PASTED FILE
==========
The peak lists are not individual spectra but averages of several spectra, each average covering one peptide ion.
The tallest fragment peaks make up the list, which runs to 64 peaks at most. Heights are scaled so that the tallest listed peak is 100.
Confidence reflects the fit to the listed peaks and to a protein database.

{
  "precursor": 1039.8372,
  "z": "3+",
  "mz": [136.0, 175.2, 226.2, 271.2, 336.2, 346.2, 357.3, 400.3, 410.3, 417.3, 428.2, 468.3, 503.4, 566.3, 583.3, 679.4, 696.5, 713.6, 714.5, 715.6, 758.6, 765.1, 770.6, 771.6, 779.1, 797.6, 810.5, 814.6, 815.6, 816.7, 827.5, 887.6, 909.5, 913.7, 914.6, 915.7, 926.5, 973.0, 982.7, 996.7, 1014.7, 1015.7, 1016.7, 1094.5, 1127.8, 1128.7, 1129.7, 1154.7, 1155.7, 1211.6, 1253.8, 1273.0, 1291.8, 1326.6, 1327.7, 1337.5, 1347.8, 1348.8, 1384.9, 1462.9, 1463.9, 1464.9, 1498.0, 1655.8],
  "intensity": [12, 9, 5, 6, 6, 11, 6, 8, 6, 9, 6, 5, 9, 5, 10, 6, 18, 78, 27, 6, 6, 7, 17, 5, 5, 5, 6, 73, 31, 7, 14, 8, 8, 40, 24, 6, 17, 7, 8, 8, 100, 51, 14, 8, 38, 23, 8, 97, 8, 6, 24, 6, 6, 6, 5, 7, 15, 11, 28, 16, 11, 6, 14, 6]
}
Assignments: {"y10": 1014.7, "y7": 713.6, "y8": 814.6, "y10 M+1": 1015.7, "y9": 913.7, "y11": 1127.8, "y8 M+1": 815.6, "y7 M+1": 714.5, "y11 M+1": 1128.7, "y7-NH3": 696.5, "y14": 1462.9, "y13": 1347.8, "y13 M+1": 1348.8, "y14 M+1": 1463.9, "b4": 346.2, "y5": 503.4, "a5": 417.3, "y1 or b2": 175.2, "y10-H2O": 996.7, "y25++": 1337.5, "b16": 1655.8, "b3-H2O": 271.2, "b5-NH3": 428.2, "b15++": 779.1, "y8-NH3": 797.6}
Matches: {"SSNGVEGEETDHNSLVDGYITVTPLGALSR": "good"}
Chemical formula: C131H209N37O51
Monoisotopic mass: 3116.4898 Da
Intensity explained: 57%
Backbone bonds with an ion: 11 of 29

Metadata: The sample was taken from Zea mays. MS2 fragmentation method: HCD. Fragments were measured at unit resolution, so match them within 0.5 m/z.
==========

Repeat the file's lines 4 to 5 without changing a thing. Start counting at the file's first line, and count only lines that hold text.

{
  "precursor": 1039.8372,